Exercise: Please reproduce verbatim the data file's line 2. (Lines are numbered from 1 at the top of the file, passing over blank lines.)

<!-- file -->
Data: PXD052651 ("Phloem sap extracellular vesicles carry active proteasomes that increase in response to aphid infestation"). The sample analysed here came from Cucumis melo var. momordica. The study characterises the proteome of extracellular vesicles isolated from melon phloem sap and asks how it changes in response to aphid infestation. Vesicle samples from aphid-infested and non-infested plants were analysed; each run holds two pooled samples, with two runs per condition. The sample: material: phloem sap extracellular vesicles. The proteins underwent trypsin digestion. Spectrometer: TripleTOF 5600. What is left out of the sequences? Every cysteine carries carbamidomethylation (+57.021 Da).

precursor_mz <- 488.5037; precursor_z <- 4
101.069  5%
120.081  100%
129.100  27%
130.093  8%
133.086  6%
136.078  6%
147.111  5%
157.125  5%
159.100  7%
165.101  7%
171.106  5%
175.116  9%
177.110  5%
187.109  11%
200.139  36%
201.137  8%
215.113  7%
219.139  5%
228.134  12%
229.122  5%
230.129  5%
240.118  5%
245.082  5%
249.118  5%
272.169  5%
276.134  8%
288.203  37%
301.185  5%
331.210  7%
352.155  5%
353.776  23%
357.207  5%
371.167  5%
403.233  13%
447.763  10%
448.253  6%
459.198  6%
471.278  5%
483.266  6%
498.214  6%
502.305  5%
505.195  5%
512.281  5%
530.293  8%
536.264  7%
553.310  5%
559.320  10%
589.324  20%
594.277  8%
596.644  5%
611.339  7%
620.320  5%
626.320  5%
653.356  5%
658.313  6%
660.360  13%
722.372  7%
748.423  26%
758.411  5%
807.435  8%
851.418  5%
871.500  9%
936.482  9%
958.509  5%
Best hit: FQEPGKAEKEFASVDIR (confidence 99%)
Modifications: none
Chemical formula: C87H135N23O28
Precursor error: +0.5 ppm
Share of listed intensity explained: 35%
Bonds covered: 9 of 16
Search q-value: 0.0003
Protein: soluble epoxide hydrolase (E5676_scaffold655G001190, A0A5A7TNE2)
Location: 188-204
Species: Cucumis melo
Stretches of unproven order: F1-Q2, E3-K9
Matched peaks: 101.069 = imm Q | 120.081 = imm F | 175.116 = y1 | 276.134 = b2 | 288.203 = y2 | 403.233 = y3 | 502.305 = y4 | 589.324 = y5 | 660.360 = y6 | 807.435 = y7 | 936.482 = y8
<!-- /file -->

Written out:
precursor_mz <- 488.5037; precursor_z <- 4